Disciplinary Core Ideas

This resource is explicitly designed to build towards this disciplinary core idea.

Comments about Including the Disciplinary Core Idea
Both the rabbit population and the grass population are affected by the change in the dam, which reinforces the core idea of how a change in the habitat affects the organisms living in the habitat. The suggested extension idea (having the students come up with a scenario with another type habitat and animal) would make the activity even a stronger fit for the Core Idea. Students could present their ideas to the class, which would give them a large variety of animal populations and habitat examples.

Crosscutting Concepts

This resource appears to be designed to build towards this crosscutting concept, though the resource developer has not explicitly stated so.

Comments about Including the Crosscutting Concept
The components of the system (amount of water, grass, and rabbits) change as the dam is first added to the system, and then later removed. Teachers may need to explicitly deconstruct the term "ecosystem" to uncover that the relationships between the dam, plants, and rabbits are an interconnected system.

Resource Quality

  • Alignment to the Dimensions of the NGSS: The simulation supports students in making sense of how a variation in characteristics among individuals of the same species in an ecosystem (the size of the rabbit offspring) may have an advantage of surviving a particular environment (a change in the amount of water getting to the grass in the area). Since watching an actual population of rabbits over many years would not be practical, this model allows the students to see the effects that the change in the rabbits' environment has on the population in a short period of time. This simulation allows students to construct an argument based on their observations of the model and the embedded questions.

  • Instructional Supports: The simulation engages students in an authentic and meaningful scenario that reflects what would happen when there is a change in the environment in the real world. The resource poses the focus question "what makes a trait more likely to be passes on to a new generation?" driving the investigation, and student discourse to come to consensus at the end of the simulation. The resource develops understanding of the Disciplinary Core Idea by building on students' prior knowledge and provides opportunities to express their ideas to respond to peer and teacher feedback. The beginning of the lesson has an extended period a reading for this grade level, so teachers with struggling readers might want to do the activity whole-group on an interactive white board. Students are asked to respond to written questions throughout the activity, with answers to all questions available in the Teacher's Guide. The activity does feature some supports for differentiation: the simulation does give guidance to students that chose the wrong answer to a multiple choice question, highlighted vocabulary words can be clicked-on for a definition of that word, it gives hints when a student chooses a wrong answer, and a glossary is included. The use of a bar graph to show how many of each type of rabbit is in the environment at any given time is helpful to visual learners. Educators and students may use this resource as a Guest without registration, but in order to save student work and 'photos', a student must register and log-in.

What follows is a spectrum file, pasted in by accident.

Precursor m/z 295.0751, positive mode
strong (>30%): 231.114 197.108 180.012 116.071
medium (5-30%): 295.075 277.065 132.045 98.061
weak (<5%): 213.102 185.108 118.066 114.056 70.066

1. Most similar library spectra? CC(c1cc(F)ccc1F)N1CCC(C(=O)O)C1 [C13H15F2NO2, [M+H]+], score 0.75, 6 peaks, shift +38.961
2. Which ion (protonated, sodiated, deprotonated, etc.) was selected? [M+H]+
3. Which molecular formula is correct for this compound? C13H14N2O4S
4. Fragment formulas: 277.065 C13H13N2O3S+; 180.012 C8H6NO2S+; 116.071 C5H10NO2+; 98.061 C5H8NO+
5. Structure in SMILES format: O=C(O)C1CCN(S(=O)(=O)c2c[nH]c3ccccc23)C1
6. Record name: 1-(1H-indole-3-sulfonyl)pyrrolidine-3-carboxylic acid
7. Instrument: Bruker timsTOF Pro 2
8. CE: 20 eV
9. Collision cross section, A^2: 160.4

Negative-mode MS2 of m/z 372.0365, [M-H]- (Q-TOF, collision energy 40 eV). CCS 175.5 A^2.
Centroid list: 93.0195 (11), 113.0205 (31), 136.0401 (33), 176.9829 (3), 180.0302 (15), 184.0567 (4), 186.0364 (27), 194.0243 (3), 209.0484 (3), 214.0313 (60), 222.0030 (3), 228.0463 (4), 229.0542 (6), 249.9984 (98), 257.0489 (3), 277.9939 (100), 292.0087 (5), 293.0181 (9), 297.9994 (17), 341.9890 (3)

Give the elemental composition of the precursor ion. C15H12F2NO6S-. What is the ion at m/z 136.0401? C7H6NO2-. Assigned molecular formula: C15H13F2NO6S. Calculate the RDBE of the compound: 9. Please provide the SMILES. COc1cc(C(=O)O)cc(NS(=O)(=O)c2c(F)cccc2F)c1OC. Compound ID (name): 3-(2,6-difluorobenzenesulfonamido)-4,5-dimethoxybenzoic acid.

• Monitoring Student Progress: The simulation has short answer questions and multiple choice questions embedded into the simulation, but they probably do not contain enough information for the teacher to evaluate comprehension of the standard since there is not a variable for the student to manipulate in this activity. The dam is either there or it is removed from the environment. To more fully check for student understanding, the teacher could have the students create their own population/change in environment situation and introduce it to the class.

  • Quality of Technological Interactivity: The resource offers a digital simulation where students may change variables in the environment and observe the results of those changes with the support of quantitative charted data. Some immediate feedback is provided by the resource to the student but log-ins are required for the saving of work and student data.